I call her my adopted mother, she says I am her daughter and that I’ll be there for her whenever she needs me. I just hope I will be, but these days I’m far away in England and I can’t stop worrying about her.
I first met Mehboob Bi when Tim and I were filming with the People’s Tribunal – this is when she lived in her old house, it was a lot better than the house she lives in now, but the moneylenders took it.
She had mortgaged it to get money for medicines for her sick husband, Chand Miya. He told her not to spend money on him, she replied, ‘How can I not?’
Now she has moved to a corner of Qazi Camp to a house without a roof. In the monsoon the rain comes right in. The house is beside the stinking naala (an open sewage ditch). It was the only place she could find. I went to see the Chief Minister to ask him for some money for a new roof. He gave me 500 rupees, so I just spat in the earth outside his house. After this Raghu Rai the photographer and some others paid for a new roof.
Mehboob Bi, she has the most wonderful presence, looks straight into your eyes like she knows the truth.
The film cameraman was being an asshole and Mehboob Bi began to cry. I went and sat next to her and hugged her and cried with her. She had just lost Chand, she was emotionally raw. You could see the pain and feel it in her. Tim and I then took a French journalist to her house. In the one room where everyone slept there was a goat tied to the steel bed. When he offered her money she refused to take it, so he left it under her pillow.
Mehboob Bi was married to Chand Miya. She did not belong to Bhopal. When she arrived here life was really easy as Chand Miya was working for Union Carbide.
‘We were so happy. We used to be well off, but my Kismet was written in Bhopal.’ Even today when she speaks of Chand tears roll from her eyes. She is so deeply wounded, so hurt. The gas has taken everything.
From the first time I saw her to the time when I left for England her face has weathered. Her daughter, the youngest one, was so beautiful and wild, she looked a lot like her mother in the picture that Mehboob Bi shows so proudly of her and her husband. She showed us an album of her pictures from before her marriage. She was stunning, dressed in short kurtas, two plaits and curls on the sides of her cheeks. One of her daughters said ‘Ammi looks like Mala Sinha.’ ‘No,’ said the other one, ‘she’s like Sadhna.’ (Both Indian filmstars.) ‘Chal hat pagli ladki’. Go on with you silly girl. That is what she said to her daughter with a coy smile.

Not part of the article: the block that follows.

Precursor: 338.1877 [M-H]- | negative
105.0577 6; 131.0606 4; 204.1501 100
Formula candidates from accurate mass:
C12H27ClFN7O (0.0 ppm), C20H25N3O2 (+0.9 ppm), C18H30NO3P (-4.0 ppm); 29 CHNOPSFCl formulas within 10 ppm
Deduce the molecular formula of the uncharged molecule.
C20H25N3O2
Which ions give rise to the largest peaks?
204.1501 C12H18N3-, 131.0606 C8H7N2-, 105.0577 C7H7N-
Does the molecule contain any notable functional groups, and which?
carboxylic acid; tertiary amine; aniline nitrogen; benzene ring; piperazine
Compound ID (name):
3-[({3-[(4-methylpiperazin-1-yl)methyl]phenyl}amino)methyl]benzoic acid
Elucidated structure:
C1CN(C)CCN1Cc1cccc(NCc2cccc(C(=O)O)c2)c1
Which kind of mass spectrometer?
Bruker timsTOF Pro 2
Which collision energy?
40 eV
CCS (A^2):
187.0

When her daughters were small and there was no food Mehboob Bi used to give them water at night to fill their stomachs. ‘Afterwards I came to know that in many places the wells have been poisoned by that factory, the same cursed place that tried to kill us all with gas.’
So many years after the disaster Mehboob Bi suffers from serious headaches, often faints and gets very high temperatures for which there is no clear or obvious cause.
‘I am waiting, daughter,’ she tells me. ‘I am just waiting to go. I’m so tired, but who will look after these children then? The debt collectors will tear them apart, so the least I can do is spare them from debt before I go.
‘My husband warned me how dangerous the chemicals were. If by mistake you put your hand into them your hand would dissolve.
‘The day after the tragedy when we came back home our utensils were covered with a green coating. Chand Miya did not let us come into the house; he cleaned everything up, washed every corner of the house before he let us come in.
‘The days just before the disaster were the last few days I saw him happy. Our miseries began on that night. All of us had breathed the gas, but he most of all. When he got really ill and could no longer work…I…we ran short of money and I started work for the first time. He apologised to me for putting me through this.
‘I said, “jaan hai to jahaan hai,” if we have life we have the world.’ He often told me not to spend the money on him and his illness.
‘I will die,’ he said, ‘don’t waste your money on me.’ ‘And he did. He left me alone.’
Narrated by Farah Edwards, a Bhopali woman who met her husband Tim when he cycled from Brighton to Bhopal to raise funds for the Bhopal Medical Appeal.